Wednesday, 17 July 2013

On ice (and ice cream)

It's hot in England. By English standards anyway. Has been for weeks. A heat wave. And with a wave of heat comes a tsunami of ignorance about ice. If I have a purpose in life it is to educate people about ice. We have touched previously on reasons why ice preferences should not be linked to the temperature outside.(see Ranting about work (part one)) Now it's time to examine the dual properties of ice.

Ice can serve two purposes: it can cool and it can dilute. The more ice you have the longer your drink stays cool, the less ice you have the faster it dilutes. (Got that? Good. I was worried you were going to ask me to draw a graph or something and I've never learnt to use Excel.) These are the two factors that should be considered when your hot, overworked, underpaid bartender asks if you want ice. How cold do I want my drink and how much do I want my drink diluted? HINT: It's pretty much only neat spirits that need diluting, your cider doesn't. So when your hot, tired, overworked, underpaid bartender, who would rather not be in the darkest pub in Norwich on the hottest day of the year, asks if you would like ice in your cider and you say 'a little bit', he may not be in the mood for giving you a quick lecture on basic physics, he might just give you what you ask for and smirk while you drink your watery cider.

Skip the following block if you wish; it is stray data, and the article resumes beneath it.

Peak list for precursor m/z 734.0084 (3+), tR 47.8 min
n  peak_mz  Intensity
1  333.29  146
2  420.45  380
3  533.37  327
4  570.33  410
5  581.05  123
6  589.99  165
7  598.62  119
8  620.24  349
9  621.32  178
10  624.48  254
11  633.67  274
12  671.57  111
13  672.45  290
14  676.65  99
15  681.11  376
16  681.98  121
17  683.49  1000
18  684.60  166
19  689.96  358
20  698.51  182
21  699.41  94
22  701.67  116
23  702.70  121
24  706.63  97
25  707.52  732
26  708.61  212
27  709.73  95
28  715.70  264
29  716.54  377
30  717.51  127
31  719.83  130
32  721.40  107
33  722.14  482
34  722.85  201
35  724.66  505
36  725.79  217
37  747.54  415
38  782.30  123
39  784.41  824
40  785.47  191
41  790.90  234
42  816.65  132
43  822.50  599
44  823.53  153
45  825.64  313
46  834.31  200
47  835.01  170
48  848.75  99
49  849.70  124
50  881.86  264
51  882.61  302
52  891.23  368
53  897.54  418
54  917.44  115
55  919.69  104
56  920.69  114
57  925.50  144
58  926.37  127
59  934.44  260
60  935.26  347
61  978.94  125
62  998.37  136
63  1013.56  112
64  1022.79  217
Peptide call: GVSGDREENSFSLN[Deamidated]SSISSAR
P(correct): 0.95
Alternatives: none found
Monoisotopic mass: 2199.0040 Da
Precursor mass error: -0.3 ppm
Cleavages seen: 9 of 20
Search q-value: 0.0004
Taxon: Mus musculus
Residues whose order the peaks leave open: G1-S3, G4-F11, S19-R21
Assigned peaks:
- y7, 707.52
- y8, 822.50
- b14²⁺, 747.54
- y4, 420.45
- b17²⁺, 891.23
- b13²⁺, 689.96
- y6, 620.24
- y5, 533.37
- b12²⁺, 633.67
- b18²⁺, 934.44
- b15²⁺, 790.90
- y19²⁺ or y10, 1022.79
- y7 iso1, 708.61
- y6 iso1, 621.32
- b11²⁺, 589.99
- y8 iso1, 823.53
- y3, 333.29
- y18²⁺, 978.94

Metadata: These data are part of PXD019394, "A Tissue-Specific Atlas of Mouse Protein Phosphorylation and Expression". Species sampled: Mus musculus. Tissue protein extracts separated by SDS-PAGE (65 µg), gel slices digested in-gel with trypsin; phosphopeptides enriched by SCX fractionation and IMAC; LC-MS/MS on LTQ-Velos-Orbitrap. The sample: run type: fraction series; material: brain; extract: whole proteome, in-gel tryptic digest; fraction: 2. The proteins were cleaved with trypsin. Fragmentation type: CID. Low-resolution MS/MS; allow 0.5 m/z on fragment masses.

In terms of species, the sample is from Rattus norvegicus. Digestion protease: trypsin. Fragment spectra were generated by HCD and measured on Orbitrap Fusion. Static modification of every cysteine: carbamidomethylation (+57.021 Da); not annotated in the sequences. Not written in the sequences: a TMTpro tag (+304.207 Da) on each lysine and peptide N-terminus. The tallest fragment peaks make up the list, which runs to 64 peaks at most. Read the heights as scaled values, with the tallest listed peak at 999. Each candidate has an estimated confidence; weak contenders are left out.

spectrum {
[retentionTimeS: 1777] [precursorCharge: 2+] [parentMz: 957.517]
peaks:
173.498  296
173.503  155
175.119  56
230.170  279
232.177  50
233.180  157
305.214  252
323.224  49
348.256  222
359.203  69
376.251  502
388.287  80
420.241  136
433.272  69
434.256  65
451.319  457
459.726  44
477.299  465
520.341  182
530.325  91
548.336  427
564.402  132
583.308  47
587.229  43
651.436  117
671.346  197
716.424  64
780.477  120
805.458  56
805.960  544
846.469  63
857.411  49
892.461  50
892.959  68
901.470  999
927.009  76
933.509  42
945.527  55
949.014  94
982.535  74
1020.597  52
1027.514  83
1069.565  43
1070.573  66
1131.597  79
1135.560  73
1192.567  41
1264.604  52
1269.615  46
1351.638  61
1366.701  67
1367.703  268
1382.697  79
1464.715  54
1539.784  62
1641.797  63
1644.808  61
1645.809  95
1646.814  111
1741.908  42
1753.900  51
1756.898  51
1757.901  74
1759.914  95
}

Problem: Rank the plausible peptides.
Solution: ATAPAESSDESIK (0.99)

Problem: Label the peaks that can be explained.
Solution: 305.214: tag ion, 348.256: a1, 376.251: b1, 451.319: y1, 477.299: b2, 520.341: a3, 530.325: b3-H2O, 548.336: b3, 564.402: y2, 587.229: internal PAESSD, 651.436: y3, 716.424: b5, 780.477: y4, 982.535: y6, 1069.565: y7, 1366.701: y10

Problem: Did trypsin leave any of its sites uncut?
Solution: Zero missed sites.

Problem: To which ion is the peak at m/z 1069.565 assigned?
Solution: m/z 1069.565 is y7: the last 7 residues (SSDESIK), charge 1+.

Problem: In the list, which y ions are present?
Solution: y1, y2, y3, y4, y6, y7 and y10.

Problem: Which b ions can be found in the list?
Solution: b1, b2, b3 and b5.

Now, What is the weather like outside? It's hot in England. The sort of weather where you might fancy a White Chocolate Magnum. Well if you do, don't go to my local shop because they have sold out. And if you do go to my local shop and see that they have sold out and think, 'Well, I don't want a Double Caramel Magnum because I don't like caramel ruining my ice-cream and filling up the cavities in my teeth and I don't want a Caramel Magnum because that's the same price as a Double Caramel Magnum and I don't want to feel I'm being ripped off even though I don't like caramel in my ice cream for the aforementioned reasons and I don't want a Magnum Infinity because that's a flavour that's not a flavour (like 'blue' or 'tropical') and I have an aversion to flavours that aren't flavours, I'd better go for mint.' If you do go for mint you'll probably regret it and wish you'd just got a Feast instead.

Apologies to my international readers for the rant about local ice-cream brands. It's hot in England. We're not used to it.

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